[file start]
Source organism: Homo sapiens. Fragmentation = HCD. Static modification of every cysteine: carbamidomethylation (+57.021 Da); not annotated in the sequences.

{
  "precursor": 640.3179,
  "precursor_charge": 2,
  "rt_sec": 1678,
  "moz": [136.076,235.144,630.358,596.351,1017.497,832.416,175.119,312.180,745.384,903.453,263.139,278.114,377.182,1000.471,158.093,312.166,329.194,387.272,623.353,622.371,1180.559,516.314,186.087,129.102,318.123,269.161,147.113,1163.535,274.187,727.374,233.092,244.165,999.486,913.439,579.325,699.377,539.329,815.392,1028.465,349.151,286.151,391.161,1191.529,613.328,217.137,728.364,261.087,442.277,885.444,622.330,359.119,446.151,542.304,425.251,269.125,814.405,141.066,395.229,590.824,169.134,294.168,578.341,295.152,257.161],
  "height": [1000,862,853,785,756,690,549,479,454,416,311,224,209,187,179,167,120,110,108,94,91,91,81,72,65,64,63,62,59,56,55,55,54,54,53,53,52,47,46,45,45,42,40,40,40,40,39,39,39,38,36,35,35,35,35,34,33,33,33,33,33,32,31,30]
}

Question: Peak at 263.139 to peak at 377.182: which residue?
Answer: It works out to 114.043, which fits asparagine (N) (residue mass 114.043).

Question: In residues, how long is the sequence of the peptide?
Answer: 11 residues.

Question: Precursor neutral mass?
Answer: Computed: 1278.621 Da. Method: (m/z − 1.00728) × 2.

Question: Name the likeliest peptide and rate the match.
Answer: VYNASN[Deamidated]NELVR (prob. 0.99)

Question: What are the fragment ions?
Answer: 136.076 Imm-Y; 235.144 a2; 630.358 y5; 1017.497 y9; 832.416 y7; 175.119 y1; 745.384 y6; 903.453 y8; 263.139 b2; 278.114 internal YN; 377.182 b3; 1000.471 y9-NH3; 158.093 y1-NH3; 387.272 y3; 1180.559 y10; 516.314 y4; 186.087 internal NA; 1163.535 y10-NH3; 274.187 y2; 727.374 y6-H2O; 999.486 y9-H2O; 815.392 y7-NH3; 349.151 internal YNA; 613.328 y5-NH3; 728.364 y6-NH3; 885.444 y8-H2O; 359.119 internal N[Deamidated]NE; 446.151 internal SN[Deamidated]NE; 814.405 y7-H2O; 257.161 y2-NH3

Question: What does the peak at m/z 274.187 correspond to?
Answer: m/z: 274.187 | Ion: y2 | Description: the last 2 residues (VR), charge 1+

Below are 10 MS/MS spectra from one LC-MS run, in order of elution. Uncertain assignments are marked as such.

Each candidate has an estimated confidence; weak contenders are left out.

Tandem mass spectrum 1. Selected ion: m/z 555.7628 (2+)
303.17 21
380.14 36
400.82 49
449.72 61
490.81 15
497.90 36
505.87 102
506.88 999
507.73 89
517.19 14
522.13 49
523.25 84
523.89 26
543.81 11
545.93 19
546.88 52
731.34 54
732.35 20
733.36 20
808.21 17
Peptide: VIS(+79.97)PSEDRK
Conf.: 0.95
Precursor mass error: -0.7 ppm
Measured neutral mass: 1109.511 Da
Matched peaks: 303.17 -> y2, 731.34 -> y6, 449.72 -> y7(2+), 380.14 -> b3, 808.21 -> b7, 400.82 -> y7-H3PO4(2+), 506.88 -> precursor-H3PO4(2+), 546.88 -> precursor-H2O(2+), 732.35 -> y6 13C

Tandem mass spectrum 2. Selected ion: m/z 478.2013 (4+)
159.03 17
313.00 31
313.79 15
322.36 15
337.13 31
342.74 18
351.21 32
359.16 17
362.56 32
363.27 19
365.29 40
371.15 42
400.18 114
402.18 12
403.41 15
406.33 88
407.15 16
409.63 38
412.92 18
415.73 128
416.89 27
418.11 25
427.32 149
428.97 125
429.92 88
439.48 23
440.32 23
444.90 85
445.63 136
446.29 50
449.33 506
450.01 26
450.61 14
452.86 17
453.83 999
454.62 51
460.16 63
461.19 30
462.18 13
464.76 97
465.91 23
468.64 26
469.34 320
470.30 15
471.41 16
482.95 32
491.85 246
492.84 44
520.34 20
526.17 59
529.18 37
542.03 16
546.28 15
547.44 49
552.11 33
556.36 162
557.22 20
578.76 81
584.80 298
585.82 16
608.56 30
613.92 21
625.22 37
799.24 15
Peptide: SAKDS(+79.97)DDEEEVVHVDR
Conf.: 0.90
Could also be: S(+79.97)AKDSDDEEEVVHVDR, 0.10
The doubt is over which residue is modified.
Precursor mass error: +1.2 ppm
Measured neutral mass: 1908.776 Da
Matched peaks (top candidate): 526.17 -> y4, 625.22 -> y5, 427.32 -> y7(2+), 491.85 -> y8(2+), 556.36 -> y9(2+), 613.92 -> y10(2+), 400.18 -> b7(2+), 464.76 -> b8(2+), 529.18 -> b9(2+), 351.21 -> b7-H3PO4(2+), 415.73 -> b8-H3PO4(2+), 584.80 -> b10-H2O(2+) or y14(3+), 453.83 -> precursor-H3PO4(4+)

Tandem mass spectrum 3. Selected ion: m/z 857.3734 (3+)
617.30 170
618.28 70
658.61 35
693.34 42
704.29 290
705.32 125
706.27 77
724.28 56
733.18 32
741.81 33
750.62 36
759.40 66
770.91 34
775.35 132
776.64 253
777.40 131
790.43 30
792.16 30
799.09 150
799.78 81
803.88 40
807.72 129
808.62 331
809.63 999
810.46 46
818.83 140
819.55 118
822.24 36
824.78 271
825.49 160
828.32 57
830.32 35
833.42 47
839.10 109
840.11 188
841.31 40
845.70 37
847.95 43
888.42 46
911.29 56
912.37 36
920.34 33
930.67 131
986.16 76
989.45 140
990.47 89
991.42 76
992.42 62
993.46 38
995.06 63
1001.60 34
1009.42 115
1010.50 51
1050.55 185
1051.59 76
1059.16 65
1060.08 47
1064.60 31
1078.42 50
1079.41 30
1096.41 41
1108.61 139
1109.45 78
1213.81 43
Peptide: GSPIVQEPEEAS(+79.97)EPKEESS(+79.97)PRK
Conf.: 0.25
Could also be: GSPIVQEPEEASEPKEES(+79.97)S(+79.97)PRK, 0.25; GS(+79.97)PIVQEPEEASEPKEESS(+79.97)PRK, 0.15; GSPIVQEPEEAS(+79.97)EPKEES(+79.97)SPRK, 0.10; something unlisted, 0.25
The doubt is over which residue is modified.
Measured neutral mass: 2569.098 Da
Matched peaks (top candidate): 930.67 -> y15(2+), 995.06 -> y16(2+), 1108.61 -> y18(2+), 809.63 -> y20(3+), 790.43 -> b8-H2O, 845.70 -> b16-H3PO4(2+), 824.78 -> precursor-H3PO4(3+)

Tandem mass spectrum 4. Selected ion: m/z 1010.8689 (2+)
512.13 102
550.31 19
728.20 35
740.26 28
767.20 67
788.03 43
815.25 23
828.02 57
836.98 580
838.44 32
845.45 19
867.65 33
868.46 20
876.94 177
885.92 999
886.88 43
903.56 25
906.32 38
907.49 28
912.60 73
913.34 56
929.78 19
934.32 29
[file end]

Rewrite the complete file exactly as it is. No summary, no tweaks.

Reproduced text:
Source organism: Homo sapiens. Fragmentation = HCD. Static modification of every cysteine: carbamidomethylation (+57.021 Da); not annotated in the sequences.

{
  "precursor": 640.3179,
  "precursor_charge": 2,
  "rt_sec": 1678,
  "moz": [136.076,235.144,630.358,596.351,1017.497,832.416,175.119,312.180,745.384,903.453,263.139,278.114,377.182,1000.471,158.093,312.166,329.194,387.272,623.353,622.371,1180.559,516.314,186.087,129.102,318.123,269.161,147.113,1163.535,274.187,727.374,233.092,244.165,999.486,913.439,579.325,699.377,539.329,815.392,1028.465,349.151,286.151,391.161,1191.529,613.328,217.137,728.364,261.087,442.277,885.444,622.330,359.119,446.151,542.304,425.251,269.125,814.405,141.066,395.229,590.824,169.134,294.168,578.341,295.152,257.161],
  "height": [1000,862,853,785,756,690,549,479,454,416,311,224,209,187,179,167,120,110,108,94,91,91,81,72,65,64,63,62,59,56,55,55,54,54,53,53,52,47,46,45,45,42,40,40,40,40,39,39,39,38,36,35,35,35,35,34,33,33,33,33,33,32,31,30]
}

Question: Peak at 263.139 to peak at 377.182: which residue?
Answer: It works out to 114.043, which fits asparagine (N) (residue mass 114.043).

Question: In residues, how long is the sequence of the peptide?
Answer: 11 residues.

Question: Precursor neutral mass?
Answer: Computed: 1278.621 Da. Method: (m/z − 1.00728) × 2.

Question: Name the likeliest peptide and rate the match.
Answer: VYNASN[Deamidated]NELVR (prob. 0.99)

Question: What are the fragment ions?
Answer: 136.076 Imm-Y; 235.144 a2; 630.358 y5; 1017.497 y9; 832.416 y7; 175.119 y1; 745.384 y6; 903.453 y8; 263.139 b2; 278.114 internal YN; 377.182 b3; 1000.471 y9-NH3; 158.093 y1-NH3; 387.272 y3; 1180.559 y10; 516.314 y4; 186.087 internal NA; 1163.535 y10-NH3; 274.187 y2; 727.374 y6-H2O; 999.486 y9-H2O; 815.392 y7-NH3; 349.151 internal YNA; 613.328 y5-NH3; 728.364 y6-NH3; 885.444 y8-H2O; 359.119 internal N[Deamidated]NE; 446.151 internal SN[Deamidated]NE; 814.405 y7-H2O; 257.161 y2-NH3

Question: What does the peak at m/z 274.187 correspond to?
Answer: m/z: 274.187 | Ion: y2 | Description: the last 2 residues (VR), charge 1+

Below are 10 MS/MS spectra from one LC-MS run, in order of elution. Uncertain assignments are marked as such.

Each candidate has an estimated confidence; weak contenders are left out.

Tandem mass spectrum 1. Selected ion: m/z 555.7628 (2+)
303.17 21
380.14 36
400.82 49
449.72 61
490.81 15
497.90 36
505.87 102
506.88 999
507.73 89
517.19 14
522.13 49
523.25 84
523.89 26
543.81 11
545.93 19
546.88 52
731.34 54
732.35 20
733.36 20
808.21 17
Peptide: VIS(+79.97)PSEDRK
Conf.: 0.95
Precursor mass error: -0.7 ppm
Measured neutral mass: 1109.511 Da
Matched peaks: 303.17 -> y2, 731.34 -> y6, 449.72 -> y7(2+), 380.14 -> b3, 808.21 -> b7, 400.82 -> y7-H3PO4(2+), 506.88 -> precursor-H3PO4(2+), 546.88 -> precursor-H2O(2+), 732.35 -> y6 13C

Tandem mass spectrum 2. Selected ion: m/z 478.2013 (4+)
159.03 17
313.00 31
313.79 15
322.36 15
337.13 31
342.74 18
351.21 32
359.16 17
362.56 32
363.27 19
365.29 40
371.15 42
400.18 114
402.18 12
403.41 15
406.33 88
407.15 16
409.63 38
412.92 18
415.73 128
416.89 27
418.11 25
427.32 149
428.97 125
429.92 88
439.48 23
440.32 23
444.90 85
445.63 136
446.29 50
449.33 506
450.01 26
450.61 14
452.86 17
453.83 999
454.62 51
460.16 63
461.19 30
462.18 13
464.76 97
465.91 23
468.64 26
469.34 320
470.30 15
471.41 16
482.95 32
491.85 246
492.84 44
520.34 20
526.17 59
529.18 37
542.03 16
546.28 15
547.44 49
552.11 33
556.36 162
557.22 20
578.76 81
584.80 298
585.82 16
608.56 30
613.92 21
625.22 37
799.24 15
Peptide: SAKDS(+79.97)DDEEEVVHVDR
Conf.: 0.90
Could also be: S(+79.97)AKDSDDEEEVVHVDR, 0.10
The doubt is over which residue is modified.
Precursor mass error: +1.2 ppm
Measured neutral mass: 1908.776 Da
Matched peaks (top candidate): 526.17 -> y4, 625.22 -> y5, 427.32 -> y7(2+), 491.85 -> y8(2+), 556.36 -> y9(2+), 613.92 -> y10(2+), 400.18 -> b7(2+), 464.76 -> b8(2+), 529.18 -> b9(2+), 351.21 -> b7-H3PO4(2+), 415.73 -> b8-H3PO4(2+), 584.80 -> b10-H2O(2+) or y14(3+), 453.83 -> precursor-H3PO4(4+)

Tandem mass spectrum 3. Selected ion: m/z 857.3734 (3+)
617.30 170
618.28 70
658.61 35
693.34 42
704.29 290
705.32 125
706.27 77
724.28 56
733.18 32
741.81 33
750.62 36
759.40 66
770.91 34
775.35 132
776.64 253
777.40 131
790.43 30
792.16 30
799.09 150
799.78 81
803.88 40
807.72 129
808.62 331
809.63 999
810.46 46
818.83 140
819.55 118
822.24 36
824.78 271
825.49 160
828.32 57
830.32 35
833.42 47
839.10 109
840.11 188
841.31 40
845.70 37
847.95 43
888.42 46
911.29 56
912.37 36
920.34 33
930.67 131
986.16 76
989.45 140
990.47 89
991.42 76
992.42 62
993.46 38
995.06 63
1001.60 34
1009.42 115
1010.50 51
1050.55 185
1051.59 76
1059.16 65
1060.08 47
1064.60 31
1078.42 50
1079.41 30
1096.41 41
1108.61 139
1109.45 78
1213.81 43
Peptide: GSPIVQEPEEAS(+79.97)EPKEESS(+79.97)PRK
Conf.: 0.25
Could also be: GSPIVQEPEEASEPKEES(+79.97)S(+79.97)PRK, 0.25; GS(+79.97)PIVQEPEEASEPKEESS(+79.97)PRK, 0.15; GSPIVQEPEEAS(+79.97)EPKEES(+79.97)SPRK, 0.10; something unlisted, 0.25
The doubt is over which residue is modified.
Measured neutral mass: 2569.098 Da
Matched peaks (top candidate): 930.67 -> y15(2+), 995.06 -> y16(2+), 1108.61 -> y18(2+), 809.63 -> y20(3+), 790.43 -> b8-H2O, 845.70 -> b16-H3PO4(2+), 824.78 -> precursor-H3PO4(3+)

Tandem mass spectrum 4. Selected ion: m/z 1010.8689 (2+)
512.13 102
550.31 19
728.20 35
740.26 28
767.20 67
788.03 43
815.25 23
828.02 57
836.98 580
838.44 32
845.45 19
867.65 33
868.46 20
876.94 177
885.92 999
886.88 43
903.56 25
906.32 38
907.49 28
912.60 73
913.34 56
929.78 19
934.32 29